In fact, hardly any paper gave emotional headlines and the reporting has stuck to facts so that there is no feeling of loss or dejection among the readers [read Muslims].
Roznama Sahara's headline said that disputed site had been split in three parts and the in the main report, the newspaper termed the judgment as 'historic'.
Siasat's front lead suggested that the case was again got caught in legal wrangles while the second headline said 'darmiyani gumbad ka hissa Bhagwan Ram ki jaae-paidaish'. It must be noted that the usage was Bhagwan Ram and not Ramchandra Ji.
Masoom Moradabadi's Jadid Khabar reported about division while Kashmir's daily Roshni said that the High court has come up with a reconciliatory solution to the communal conflict.
Munsif also restrict itself to reporting bare facts and no opinion. The top lead said that the site will be equally shared. Mumbai-based Sahafat also mentioned that the status quo will remain for three months. However, its another edition reported that 'Faith gets precedence, site to be shared'.
Inquilab, which is owned by Jagran group, expressed a bit of disappointment with the headline about verdict being 'unexpected' and less satisfactory. Hamara Maqsad headline screamed 'tarikh-saaz faisla' or historic judgment.
Several papers had urged readers to stay calm and special editorials were penned on page in some newspapers. A positive thing was that neither in reports nor in columns, there was any sense of hurt or frustration.
It was a clear sign of maturity as journalists and writers had probably understood that in any case it was not possible to shift the idol, so the judges tried to take a proactive line which may not be by the book, but was aimed at resolving this dispute.
Even more, while some Hindi newspaper and other vernacular press printed photos of Babri Masjid being demolished, Urdu papers didn't print the old photographs of Kar Sevaks atop the domes of the mosque. While a few politicians on TV appeared to show their disappointment openly, the coverage of the Lucknow bench's order was a reflection of Indian Muslim society.
Mood among Muslims: Sign of maturity on the Indian Muslim street
Certainly, everybody has the right to interpret the judgment. However, Muslim street has seen enough violence and communal riots in the past. Muslims have understood how unnecessary emotionalism has cost the community.
Frankly, courts in Uttar Pradesh have delivered several judgments in the past 60 years which had apparently stunned the Muslims.
This has not happened as much in other states. Either it's the judgment over Aligarh Muslim University [AMU], the cancellation of notification of appointment of 10,000 Urdu teachers or the Allahabad high court verdict [just a few years ago] declaring that Muslims were no longer or a minority, Muslims have seen it all. .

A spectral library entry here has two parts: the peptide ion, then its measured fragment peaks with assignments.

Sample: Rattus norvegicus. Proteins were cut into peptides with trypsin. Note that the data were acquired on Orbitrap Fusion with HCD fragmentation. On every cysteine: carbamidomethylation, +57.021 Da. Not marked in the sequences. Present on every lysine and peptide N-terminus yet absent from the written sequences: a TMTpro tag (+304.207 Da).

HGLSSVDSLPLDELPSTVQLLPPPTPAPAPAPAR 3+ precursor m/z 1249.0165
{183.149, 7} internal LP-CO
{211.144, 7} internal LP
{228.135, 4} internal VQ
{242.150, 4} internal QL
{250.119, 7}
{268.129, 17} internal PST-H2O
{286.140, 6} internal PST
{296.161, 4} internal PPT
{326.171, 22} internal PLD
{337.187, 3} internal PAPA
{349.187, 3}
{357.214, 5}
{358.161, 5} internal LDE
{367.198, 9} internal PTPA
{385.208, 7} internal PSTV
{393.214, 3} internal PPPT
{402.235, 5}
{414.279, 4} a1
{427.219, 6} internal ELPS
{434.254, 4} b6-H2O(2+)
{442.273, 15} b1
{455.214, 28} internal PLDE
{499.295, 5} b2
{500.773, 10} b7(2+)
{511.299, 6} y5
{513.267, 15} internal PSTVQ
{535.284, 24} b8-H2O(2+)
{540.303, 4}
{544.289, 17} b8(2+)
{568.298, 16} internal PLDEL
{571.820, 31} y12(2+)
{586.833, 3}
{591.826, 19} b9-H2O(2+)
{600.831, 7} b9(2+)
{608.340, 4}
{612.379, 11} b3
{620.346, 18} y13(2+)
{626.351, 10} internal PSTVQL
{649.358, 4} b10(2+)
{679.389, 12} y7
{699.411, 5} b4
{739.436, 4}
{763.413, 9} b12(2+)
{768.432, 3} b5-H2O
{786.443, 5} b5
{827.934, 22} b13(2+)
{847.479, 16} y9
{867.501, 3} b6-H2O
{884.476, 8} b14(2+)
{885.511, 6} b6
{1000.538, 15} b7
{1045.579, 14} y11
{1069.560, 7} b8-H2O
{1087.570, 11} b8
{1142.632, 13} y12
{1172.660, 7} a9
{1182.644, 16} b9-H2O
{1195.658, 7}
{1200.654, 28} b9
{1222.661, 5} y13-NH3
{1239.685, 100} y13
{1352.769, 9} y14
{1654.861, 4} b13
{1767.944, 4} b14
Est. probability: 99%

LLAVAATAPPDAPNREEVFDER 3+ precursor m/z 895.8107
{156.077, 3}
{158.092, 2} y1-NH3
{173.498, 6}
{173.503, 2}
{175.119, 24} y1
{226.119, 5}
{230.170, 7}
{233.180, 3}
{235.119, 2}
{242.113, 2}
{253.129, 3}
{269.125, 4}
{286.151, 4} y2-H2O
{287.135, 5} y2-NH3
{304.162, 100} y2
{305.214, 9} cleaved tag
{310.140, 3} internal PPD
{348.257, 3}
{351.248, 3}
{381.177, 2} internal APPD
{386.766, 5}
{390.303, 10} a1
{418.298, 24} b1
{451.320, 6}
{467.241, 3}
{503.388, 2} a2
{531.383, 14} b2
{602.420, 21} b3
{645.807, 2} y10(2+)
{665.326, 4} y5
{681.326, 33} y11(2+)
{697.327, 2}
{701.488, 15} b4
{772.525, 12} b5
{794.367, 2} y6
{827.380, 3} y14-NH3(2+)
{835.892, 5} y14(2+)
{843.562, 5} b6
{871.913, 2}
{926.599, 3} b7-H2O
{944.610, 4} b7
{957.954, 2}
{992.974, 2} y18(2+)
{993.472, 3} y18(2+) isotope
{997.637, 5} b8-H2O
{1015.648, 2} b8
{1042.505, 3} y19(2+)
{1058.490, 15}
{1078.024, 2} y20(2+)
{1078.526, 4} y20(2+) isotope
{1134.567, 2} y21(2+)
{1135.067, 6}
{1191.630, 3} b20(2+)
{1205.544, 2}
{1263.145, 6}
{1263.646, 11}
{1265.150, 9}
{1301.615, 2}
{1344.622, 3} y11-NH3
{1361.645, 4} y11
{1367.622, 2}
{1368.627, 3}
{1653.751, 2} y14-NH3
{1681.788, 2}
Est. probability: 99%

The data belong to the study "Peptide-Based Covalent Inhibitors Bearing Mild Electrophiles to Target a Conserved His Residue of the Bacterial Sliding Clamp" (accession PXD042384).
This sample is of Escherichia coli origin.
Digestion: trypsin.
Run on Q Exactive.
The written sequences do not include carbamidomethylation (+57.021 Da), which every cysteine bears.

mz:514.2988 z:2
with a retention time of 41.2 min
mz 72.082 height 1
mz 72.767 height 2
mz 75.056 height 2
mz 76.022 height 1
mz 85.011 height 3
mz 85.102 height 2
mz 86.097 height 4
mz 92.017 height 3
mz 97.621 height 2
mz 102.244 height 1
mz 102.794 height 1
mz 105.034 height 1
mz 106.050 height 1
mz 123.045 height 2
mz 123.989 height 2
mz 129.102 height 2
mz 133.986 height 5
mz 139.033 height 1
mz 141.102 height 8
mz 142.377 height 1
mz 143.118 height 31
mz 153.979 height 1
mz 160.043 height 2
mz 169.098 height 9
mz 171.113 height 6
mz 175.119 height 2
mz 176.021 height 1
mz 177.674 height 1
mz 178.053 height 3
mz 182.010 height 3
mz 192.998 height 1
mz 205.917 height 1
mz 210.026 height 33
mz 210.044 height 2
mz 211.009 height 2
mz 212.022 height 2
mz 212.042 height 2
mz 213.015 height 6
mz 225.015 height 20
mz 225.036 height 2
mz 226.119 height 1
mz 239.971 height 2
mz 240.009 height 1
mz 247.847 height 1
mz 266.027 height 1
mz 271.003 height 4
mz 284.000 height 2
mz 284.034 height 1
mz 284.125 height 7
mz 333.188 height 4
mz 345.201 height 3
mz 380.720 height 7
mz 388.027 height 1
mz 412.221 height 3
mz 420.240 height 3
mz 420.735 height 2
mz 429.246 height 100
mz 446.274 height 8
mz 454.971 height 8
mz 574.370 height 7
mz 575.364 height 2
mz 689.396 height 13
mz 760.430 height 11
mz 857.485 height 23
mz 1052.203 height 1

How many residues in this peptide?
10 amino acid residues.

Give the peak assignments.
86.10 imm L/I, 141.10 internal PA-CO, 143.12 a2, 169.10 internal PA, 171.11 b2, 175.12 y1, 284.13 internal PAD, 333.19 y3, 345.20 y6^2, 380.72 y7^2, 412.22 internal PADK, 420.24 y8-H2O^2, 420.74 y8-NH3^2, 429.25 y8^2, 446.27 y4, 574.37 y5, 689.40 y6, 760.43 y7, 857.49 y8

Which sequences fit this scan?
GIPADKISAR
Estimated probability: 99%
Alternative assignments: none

After the idol had appeared in the site, the Faizabad court's verdict in 1951 that first allowed worship and in turn sanctified that it was a temple, have been known to us. Then the mosque turned disputed and was locked. Then a court had in 1986 allowed to open doors for shilanyas. At least, 2010 verdict is far ahead of the past decisions and its spirit should be seen.
One of the visitors to this blog, Dr Salahuddin, wrote to me that, "FOR ALLAH'S SAKE FORWARD IT TO Babri Musjid Action comettee. PLEASE READ IT ALLAH HAS GIVEN US AN OPPORTUNITY TO DO SOME GOOD THING FOR GENERATION TO COME. SUMMERY: Do settlement with BJP. Give them piece of land even 1/3rd with respect and dignity.....". I don't know him but such comments represent the realisation that how eager Muslims are for settling this issue and move over. He even sent his cell number and said that he wants to talk to Babri Masjid Action Committee leaders to urge him in this regard.
There are pressing problems rather than this dispute. None of the leaders who make fiery speeches have attempted to solve the national issue of Muslims being refused homes [on rent or even purchase in colonies] across urban India. Have we seen these self-styled Muslim leaders who suddenly emerge during such disputes either take legal path or reach out to Hindus to solve this problem which today affects innumerable Muslim youths and families.
Energies are needed for communal harmony, socio-economical development of Muslims apart from creation of institutions ranging from orphanages to colleges. It's heartening to see that rabblerousers of the past are increasingly been shunned. Now it's time to take concrete steps for harmony.